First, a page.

Agriculture Newsletter - November 12 to November 16, 2012
India’s first fully integrated micro irrigation project near Shiggaon in Haveri District, Karnataka was inaugurated today by the Karnataka Chief Minister Jagadish Shivappa Shettar in the presence of a large number of dignitaries including the State Irrigation Minister, Basavaraj Bommai at Village Halsur, Taluka Savanur in the Haveri District of Karnataka.
Govt gives major initiatives for farmers
The Government gives very high priority to agriculture and specially to the prosperity of farmers. It is implementing a number of large schemes and providing funds to State governments for taking new initiatives for increasing farmers’ incomes. Some of the major actions taken in the recent past are given below:
Government has raised MSP in recent years by huge margin. MSP for wheat and rice has been more than doubled in last 8 years. MSP for some pulse crops has gone up three times.
Government has doubled the sugarcane support price in four years. It stands at Rs. 170 per quintal now.
Record foodgrain production of 257 million tonnes last year, supported by massive increase in MSP to farmers. It is more than thrice of foodgrain production 45 years back.
Government subsidises farm loans considerably. Crop loans upto Rs. 3 lakh are available at 4% interest. Other farm loans too are available at a subsidised rate of 7%.
Farm credit has gone up substantially. Over 60mn farmers avail of loans from banks and cooperatives. Total farm credit exceeds Rs. 5 lakh crore.
Government has made law for warehouse receipts to be negotiable. It allows farmers to take loan from banks on such receipts.
Banks have issued nearly 12mn Kisan Credit Cards, helping farmers take loans hassle-free. KCC can now also be used as ATM card.
A special scheme, BGREI (Bringing Green Revolution to Eastern India),has been launched to support farmers in eastern India. Farmers in eastern UP, Bihar, Jharkhand, Odisha, Chhattisgarh, WB benefit from this scheme.
Government focus on raising pulses production. Initiatives such as special scheme to organise pulses villages and significant rise in MSP will reduce import of pulses.
Kisan call centre provides expert advice to farmers. Toll free calls at 18001801551 get advice in 22 languages.
Jain Irrigation Q2 net profit at Rs.360mn
For the quarter ended 30th September, 2012, Jain Irrigation posted Net Sales of Rs.6.03bn crores (Rs.7.5bn). However, on account of foreign exchange gain, the Company’s Q2 PAT stood at Rs.360mn, an increase of 200% from Rs.1.02bn in the corresponding quarter in the previous year.
During the quarter, Tissue Culture business grew by 20% and Green Energy business by 110%; while in micro irrigation and agro products businesses, Sales were lower by 37.3% and 21.8% respectively. Overall exports also declined by 38% and stood at Rs.136.50%.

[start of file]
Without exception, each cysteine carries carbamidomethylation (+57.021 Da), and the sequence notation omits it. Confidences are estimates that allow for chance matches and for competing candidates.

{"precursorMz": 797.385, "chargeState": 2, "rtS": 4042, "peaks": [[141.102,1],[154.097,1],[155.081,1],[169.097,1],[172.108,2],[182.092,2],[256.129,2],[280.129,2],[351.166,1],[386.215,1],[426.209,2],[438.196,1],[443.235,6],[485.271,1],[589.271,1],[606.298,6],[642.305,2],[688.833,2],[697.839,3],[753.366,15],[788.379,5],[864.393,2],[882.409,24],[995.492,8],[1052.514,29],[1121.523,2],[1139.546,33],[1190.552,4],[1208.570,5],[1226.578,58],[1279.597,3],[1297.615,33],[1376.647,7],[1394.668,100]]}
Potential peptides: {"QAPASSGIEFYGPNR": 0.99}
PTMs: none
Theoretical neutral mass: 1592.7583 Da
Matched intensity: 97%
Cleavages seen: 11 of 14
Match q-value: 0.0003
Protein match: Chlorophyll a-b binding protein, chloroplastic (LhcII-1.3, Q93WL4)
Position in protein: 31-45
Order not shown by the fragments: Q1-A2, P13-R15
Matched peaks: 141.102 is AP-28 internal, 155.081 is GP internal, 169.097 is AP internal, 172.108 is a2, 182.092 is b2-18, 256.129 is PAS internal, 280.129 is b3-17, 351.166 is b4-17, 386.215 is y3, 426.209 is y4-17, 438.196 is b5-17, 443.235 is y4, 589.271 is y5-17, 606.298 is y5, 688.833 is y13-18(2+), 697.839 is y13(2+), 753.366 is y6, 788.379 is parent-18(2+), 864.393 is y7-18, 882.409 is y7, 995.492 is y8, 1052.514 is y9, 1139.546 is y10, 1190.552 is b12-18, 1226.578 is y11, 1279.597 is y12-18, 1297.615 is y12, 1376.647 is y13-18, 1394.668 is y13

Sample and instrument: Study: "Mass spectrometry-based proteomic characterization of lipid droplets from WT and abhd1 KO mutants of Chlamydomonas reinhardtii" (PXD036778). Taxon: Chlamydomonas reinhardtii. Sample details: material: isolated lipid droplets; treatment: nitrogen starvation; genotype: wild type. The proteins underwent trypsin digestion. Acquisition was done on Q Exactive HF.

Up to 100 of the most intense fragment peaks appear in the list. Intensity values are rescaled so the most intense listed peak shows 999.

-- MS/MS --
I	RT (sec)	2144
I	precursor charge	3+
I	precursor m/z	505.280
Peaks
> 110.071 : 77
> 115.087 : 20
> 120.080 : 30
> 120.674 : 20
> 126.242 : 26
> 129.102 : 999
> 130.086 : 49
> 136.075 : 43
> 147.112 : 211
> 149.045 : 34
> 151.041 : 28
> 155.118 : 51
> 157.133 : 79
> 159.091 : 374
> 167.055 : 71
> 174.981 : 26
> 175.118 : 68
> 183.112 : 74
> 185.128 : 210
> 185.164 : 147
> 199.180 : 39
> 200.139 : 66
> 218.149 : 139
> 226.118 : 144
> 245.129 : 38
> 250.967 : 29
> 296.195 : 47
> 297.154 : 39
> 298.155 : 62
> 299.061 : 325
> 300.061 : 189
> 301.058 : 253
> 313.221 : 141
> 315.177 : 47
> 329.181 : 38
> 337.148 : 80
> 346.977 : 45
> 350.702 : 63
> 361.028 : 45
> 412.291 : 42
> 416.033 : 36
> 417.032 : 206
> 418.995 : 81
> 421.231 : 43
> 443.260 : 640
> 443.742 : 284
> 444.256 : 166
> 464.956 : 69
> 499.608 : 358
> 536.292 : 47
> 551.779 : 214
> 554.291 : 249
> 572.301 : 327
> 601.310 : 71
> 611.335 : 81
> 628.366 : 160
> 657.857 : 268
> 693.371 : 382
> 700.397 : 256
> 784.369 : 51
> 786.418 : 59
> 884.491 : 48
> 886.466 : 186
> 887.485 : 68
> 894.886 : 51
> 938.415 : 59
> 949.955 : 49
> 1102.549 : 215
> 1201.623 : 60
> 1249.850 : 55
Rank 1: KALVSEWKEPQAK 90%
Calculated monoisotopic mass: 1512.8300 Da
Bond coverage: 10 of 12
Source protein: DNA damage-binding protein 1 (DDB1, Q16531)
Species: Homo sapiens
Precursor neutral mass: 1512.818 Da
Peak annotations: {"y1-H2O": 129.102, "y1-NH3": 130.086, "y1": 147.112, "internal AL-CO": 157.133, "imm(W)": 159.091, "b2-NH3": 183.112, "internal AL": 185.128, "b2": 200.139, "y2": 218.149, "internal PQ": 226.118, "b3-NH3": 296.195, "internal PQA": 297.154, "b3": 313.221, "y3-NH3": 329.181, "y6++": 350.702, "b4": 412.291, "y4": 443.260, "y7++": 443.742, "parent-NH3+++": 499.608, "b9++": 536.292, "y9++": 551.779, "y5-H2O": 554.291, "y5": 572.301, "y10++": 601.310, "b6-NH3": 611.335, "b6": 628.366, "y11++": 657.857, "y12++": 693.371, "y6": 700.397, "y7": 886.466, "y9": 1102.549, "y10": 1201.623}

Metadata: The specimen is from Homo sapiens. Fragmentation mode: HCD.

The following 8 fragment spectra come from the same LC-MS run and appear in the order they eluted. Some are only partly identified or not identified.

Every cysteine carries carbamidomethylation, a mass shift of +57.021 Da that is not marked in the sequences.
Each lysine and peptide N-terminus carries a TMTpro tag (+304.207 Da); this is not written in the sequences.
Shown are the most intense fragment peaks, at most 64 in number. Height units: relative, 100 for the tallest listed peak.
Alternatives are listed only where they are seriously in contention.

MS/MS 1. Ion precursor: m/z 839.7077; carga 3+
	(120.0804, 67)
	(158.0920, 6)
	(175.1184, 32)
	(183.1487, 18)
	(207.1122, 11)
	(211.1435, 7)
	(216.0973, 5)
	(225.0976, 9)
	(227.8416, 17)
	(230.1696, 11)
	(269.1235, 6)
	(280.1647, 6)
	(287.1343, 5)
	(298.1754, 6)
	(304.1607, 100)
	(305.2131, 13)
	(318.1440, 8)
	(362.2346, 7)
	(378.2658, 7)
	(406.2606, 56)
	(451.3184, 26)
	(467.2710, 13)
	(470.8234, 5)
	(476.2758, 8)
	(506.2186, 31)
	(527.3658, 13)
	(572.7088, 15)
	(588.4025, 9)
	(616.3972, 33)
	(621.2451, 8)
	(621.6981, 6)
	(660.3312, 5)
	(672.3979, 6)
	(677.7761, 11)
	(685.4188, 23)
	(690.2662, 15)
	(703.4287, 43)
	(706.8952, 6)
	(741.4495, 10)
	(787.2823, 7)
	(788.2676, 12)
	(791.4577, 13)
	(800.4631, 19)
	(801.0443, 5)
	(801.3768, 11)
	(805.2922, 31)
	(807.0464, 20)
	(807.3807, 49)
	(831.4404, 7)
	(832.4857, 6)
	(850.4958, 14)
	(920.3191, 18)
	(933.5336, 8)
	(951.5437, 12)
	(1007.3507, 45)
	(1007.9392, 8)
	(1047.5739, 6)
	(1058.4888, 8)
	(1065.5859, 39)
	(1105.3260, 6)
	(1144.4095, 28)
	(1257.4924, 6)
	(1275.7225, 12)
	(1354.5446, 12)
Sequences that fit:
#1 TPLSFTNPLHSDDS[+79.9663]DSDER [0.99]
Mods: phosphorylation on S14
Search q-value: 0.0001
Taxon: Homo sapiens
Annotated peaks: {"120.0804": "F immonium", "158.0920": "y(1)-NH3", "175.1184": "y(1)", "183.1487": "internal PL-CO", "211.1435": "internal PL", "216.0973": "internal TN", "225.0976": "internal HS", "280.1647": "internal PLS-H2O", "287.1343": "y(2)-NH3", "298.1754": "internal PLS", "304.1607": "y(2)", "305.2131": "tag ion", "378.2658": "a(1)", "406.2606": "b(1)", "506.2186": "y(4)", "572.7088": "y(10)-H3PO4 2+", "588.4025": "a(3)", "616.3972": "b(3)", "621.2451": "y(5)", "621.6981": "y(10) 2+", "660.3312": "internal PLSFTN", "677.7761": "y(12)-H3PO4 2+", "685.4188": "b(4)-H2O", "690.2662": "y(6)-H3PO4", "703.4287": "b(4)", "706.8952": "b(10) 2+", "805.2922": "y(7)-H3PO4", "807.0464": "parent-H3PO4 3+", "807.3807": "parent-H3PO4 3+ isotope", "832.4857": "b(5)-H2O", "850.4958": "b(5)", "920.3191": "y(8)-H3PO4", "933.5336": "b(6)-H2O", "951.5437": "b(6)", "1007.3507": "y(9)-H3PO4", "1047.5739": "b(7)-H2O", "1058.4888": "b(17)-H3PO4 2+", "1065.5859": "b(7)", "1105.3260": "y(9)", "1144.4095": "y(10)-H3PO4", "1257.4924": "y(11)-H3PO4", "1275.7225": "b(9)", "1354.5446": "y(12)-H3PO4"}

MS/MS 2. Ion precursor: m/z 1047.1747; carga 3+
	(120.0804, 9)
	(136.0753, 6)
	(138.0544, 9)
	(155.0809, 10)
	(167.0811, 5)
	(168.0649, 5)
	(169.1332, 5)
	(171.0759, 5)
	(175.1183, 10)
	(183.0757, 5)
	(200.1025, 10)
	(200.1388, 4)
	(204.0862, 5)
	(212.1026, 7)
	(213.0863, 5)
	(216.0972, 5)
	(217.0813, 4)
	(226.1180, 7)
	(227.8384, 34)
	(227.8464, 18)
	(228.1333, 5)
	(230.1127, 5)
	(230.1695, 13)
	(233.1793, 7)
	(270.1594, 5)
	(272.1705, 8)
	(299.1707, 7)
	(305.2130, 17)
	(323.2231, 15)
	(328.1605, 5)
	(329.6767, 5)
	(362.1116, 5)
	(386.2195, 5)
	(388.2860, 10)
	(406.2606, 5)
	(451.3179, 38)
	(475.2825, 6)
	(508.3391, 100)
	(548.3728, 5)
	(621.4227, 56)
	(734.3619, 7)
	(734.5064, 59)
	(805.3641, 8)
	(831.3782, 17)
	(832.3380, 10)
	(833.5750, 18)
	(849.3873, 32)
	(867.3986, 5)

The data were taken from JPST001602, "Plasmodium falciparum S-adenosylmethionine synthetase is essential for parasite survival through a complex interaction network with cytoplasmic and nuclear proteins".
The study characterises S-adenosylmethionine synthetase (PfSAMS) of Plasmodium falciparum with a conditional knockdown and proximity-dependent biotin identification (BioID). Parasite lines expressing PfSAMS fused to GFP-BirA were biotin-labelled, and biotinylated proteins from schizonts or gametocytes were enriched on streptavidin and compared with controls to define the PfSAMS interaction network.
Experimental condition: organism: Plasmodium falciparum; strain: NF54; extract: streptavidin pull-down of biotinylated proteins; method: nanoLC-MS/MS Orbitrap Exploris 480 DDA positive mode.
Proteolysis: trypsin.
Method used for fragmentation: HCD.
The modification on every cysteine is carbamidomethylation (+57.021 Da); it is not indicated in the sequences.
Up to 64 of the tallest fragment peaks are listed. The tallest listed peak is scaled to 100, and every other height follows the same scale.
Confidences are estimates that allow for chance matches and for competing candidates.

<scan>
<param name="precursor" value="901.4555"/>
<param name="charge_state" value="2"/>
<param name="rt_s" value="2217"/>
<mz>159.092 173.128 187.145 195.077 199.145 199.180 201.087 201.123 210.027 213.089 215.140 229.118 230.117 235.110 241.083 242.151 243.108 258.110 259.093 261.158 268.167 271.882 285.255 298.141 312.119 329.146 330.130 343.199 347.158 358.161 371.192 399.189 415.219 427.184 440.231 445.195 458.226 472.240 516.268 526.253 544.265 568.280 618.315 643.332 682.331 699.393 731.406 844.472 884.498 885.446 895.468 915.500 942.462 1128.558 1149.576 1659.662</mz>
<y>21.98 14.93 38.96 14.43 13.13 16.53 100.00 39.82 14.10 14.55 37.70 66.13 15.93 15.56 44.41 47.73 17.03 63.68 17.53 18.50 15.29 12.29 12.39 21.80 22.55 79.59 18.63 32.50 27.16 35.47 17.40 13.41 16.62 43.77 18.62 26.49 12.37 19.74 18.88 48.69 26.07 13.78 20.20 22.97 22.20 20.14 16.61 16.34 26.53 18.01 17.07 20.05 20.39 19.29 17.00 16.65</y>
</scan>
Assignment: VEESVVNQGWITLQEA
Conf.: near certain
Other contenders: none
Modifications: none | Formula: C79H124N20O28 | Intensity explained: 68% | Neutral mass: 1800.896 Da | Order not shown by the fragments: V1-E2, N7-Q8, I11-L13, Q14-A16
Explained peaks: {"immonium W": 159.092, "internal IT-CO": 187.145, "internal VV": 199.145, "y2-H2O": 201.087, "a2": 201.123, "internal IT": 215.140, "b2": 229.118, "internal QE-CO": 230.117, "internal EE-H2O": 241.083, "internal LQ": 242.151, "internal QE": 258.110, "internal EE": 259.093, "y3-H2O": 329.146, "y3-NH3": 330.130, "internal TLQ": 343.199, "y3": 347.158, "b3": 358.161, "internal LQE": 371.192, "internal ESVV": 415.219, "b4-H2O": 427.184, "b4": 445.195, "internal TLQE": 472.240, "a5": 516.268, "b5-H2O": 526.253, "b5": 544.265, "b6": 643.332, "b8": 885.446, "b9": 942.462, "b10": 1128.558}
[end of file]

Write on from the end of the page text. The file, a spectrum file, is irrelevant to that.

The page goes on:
For the half year ended 30th September, 2012, Net Sales stood at Rs. 14.47bn (Rs.16.82bn), EBIDTA at Rs.3.01bn (Rs.4.08bn) and Net Profit at Rs.190mn (Rs.940mn).
The company looks forward to a better second half, which traditionally accounts for 65% of its annual business. It has an order book of Rs.7.75bn across all divisions.
FAO Director-General calls for action to break cycle of hunger in dryland countries
Conflict, recurrent drought and volatile food prices have countries in Africa and the Near East in a hunger trap, although there is a way out, FAO Director-General José Graziano da Silva told the International Conference on Food Security in Drylands in Doha, Qatar.
The two-day conference brings together government, academia, development agencies and banks, civil society and the private sector from 60 countries to discuss food security, water and investment in dryland countries.
It will come up with recommendations for action in the three areas to feed into future policies, strategies and investments to boost agricultural production to enhance food security and increase resilience to future prices shocks.
"We are losing the battle against hunger in Africa and the Near East," Graziano da Silva told the conference, pointing out that the number of hungry people in the regions has increased by 83 million to 275 million since the early 1990s.
"Natural resources degradation in dryland countries threatens more than two billion people," Graziano da Silva warned.
He called upon the international community to work closely with dryland countries to break the cycle of hunger, highlighting the need to:
Improve information on drylands to support sustainable management of land and water resources.
Scale up the sustainable intensification of agriculture and adapt production to climate change.
Build resilience in rural communities and increase responsible investments in agriculture and rural development.